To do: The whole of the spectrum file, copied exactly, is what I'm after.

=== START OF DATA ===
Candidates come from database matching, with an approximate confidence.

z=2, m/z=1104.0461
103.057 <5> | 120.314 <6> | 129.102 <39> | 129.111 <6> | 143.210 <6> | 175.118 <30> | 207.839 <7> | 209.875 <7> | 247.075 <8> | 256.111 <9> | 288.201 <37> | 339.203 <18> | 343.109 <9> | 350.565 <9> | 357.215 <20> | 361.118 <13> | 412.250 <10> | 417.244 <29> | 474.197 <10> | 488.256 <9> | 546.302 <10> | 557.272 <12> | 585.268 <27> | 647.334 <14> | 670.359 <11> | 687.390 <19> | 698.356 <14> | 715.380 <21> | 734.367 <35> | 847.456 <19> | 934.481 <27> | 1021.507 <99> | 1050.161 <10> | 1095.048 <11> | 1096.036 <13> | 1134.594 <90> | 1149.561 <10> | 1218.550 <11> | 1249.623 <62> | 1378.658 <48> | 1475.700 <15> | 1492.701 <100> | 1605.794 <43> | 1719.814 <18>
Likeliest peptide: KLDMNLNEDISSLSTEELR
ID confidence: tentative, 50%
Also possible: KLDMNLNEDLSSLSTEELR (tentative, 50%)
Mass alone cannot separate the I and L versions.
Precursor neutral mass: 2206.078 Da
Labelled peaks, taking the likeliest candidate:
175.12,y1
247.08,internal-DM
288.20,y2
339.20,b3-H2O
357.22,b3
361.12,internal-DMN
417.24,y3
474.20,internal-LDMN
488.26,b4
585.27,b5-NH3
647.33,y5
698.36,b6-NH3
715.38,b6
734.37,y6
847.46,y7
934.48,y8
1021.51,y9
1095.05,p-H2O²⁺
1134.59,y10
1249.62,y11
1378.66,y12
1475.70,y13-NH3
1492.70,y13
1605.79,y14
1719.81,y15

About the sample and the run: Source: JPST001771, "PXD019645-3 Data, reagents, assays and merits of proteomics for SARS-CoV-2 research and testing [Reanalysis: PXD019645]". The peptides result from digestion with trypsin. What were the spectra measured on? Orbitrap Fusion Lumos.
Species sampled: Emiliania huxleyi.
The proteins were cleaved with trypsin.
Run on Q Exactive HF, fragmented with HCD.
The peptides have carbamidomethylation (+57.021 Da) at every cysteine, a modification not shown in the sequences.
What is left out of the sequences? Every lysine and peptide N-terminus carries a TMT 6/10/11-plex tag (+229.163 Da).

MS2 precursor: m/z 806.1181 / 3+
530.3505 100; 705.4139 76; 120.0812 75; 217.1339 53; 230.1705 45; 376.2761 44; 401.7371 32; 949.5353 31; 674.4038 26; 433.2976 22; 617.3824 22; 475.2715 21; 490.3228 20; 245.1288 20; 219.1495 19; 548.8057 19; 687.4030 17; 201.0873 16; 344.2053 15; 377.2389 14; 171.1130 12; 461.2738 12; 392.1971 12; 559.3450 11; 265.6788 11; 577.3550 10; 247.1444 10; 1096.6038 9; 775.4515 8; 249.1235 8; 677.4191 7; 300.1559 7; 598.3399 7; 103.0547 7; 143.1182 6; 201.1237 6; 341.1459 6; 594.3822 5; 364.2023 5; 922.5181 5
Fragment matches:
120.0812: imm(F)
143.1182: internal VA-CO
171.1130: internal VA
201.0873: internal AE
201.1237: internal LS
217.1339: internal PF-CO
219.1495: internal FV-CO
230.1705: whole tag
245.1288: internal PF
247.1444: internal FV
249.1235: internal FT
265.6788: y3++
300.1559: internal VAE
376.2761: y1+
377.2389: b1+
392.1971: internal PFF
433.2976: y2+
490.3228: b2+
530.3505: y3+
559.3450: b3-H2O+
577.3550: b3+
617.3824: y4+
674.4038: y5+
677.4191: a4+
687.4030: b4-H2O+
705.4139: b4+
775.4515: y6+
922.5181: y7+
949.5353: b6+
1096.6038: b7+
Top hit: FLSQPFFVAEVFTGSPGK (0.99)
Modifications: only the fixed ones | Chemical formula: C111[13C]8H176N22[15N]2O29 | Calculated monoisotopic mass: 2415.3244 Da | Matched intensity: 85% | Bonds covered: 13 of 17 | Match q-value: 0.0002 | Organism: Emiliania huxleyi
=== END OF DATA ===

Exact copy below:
Candidates come from database matching, with an approximate confidence.

z=2, m/z=1104.0461
103.057 <5> | 120.314 <6> | 129.102 <39> | 129.111 <6> | 143.210 <6> | 175.118 <30> | 207.839 <7> | 209.875 <7> | 247.075 <8> | 256.111 <9> | 288.201 <37> | 339.203 <18> | 343.109 <9> | 350.565 <9> | 357.215 <20> | 361.118 <13> | 412.250 <10> | 417.244 <29> | 474.197 <10> | 488.256 <9> | 546.302 <10> | 557.272 <12> | 585.268 <27> | 647.334 <14> | 670.359 <11> | 687.390 <19> | 698.356 <14> | 715.380 <21> | 734.367 <35> | 847.456 <19> | 934.481 <27> | 1021.507 <99> | 1050.161 <10> | 1095.048 <11> | 1096.036 <13> | 1134.594 <90> | 1149.561 <10> | 1218.550 <11> | 1249.623 <62> | 1378.658 <48> | 1475.700 <15> | 1492.701 <100> | 1605.794 <43> | 1719.814 <18>
Likeliest peptide: KLDMNLNEDISSLSTEELR
ID confidence: tentative, 50%
Also possible: KLDMNLNEDLSSLSTEELR (tentative, 50%)
Mass alone cannot separate the I and L versions.
Precursor neutral mass: 2206.078 Da
Labelled peaks, taking the likeliest candidate:
175.12,y1
247.08,internal-DM
288.20,y2
339.20,b3-H2O
357.22,b3
361.12,internal-DMN
417.24,y3
474.20,internal-LDMN
488.26,b4
585.27,b5-NH3
647.33,y5
698.36,b6-NH3
715.38,b6
734.37,y6
847.46,y7
934.48,y8
1021.51,y9
1095.05,p-H2O²⁺
1134.59,y10
1249.62,y11
1378.66,y12
1475.70,y13-NH3
1492.70,y13
1605.79,y14
1719.81,y15

About the sample and the run: Source: JPST001771, "PXD019645-3 Data, reagents, assays and merits of proteomics for SARS-CoV-2 research and testing [Reanalysis: PXD019645]". The peptides result from digestion with trypsin. What were the spectra measured on? Orbitrap Fusion Lumos.
Species sampled: Emiliania huxleyi.
The proteins were cleaved with trypsin.
Run on Q Exactive HF, fragmented with HCD.
The peptides have carbamidomethylation (+57.021 Da) at every cysteine, a modification not shown in the sequences.
What is left out of the sequences? Every lysine and peptide N-terminus carries a TMT 6/10/11-plex tag (+229.163 Da).

MS2 precursor: m/z 806.1181 / 3+
530.3505 100; 705.4139 76; 120.0812 75; 217.1339 53; 230.1705 45; 376.2761 44; 401.7371 32; 949.5353 31; 674.4038 26; 433.2976 22; 617.3824 22; 475.2715 21; 490.3228 20; 245.1288 20; 219.1495 19; 548.8057 19; 687.4030 17; 201.0873 16; 344.2053 15; 377.2389 14; 171.1130 12; 461.2738 12; 392.1971 12; 559.3450 11; 265.6788 11; 577.3550 10; 247.1444 10; 1096.6038 9; 775.4515 8; 249.1235 8; 677.4191 7; 300.1559 7; 598.3399 7; 103.0547 7; 143.1182 6; 201.1237 6; 341.1459 6; 594.3822 5; 364.2023 5; 922.5181 5
Fragment matches:
120.0812: imm(F)
143.1182: internal VA-CO
171.1130: internal VA
201.0873: internal AE
201.1237: internal LS
217.1339: internal PF-CO
219.1495: internal FV-CO
230.1705: whole tag
245.1288: internal PF
247.1444: internal FV
249.1235: internal FT
265.6788: y3++
300.1559: internal VAE
376.2761: y1+
377.2389: b1+
392.1971: internal PFF
433.2976: y2+
490.3228: b2+
530.3505: y3+
559.3450: b3-H2O+
577.3550: b3+
617.3824: y4+
674.4038: y5+
677.4191: a4+
687.4030: b4-H2O+
705.4139: b4+
775.4515: y6+
922.5181: y7+
949.5353: b6+
1096.6038: b7+
Top hit: FLSQPFFVAEVFTGSPGK (0.99)
Modifications: only the fixed ones | Chemical formula: C111[13C]8H176N22[15N]2O29 | Calculated monoisotopic mass: 2415.3244 Da | Matched intensity: 85% | Bonds covered: 13 of 17 | Match q-value: 0.0002 | Organism: Emiliania huxleyi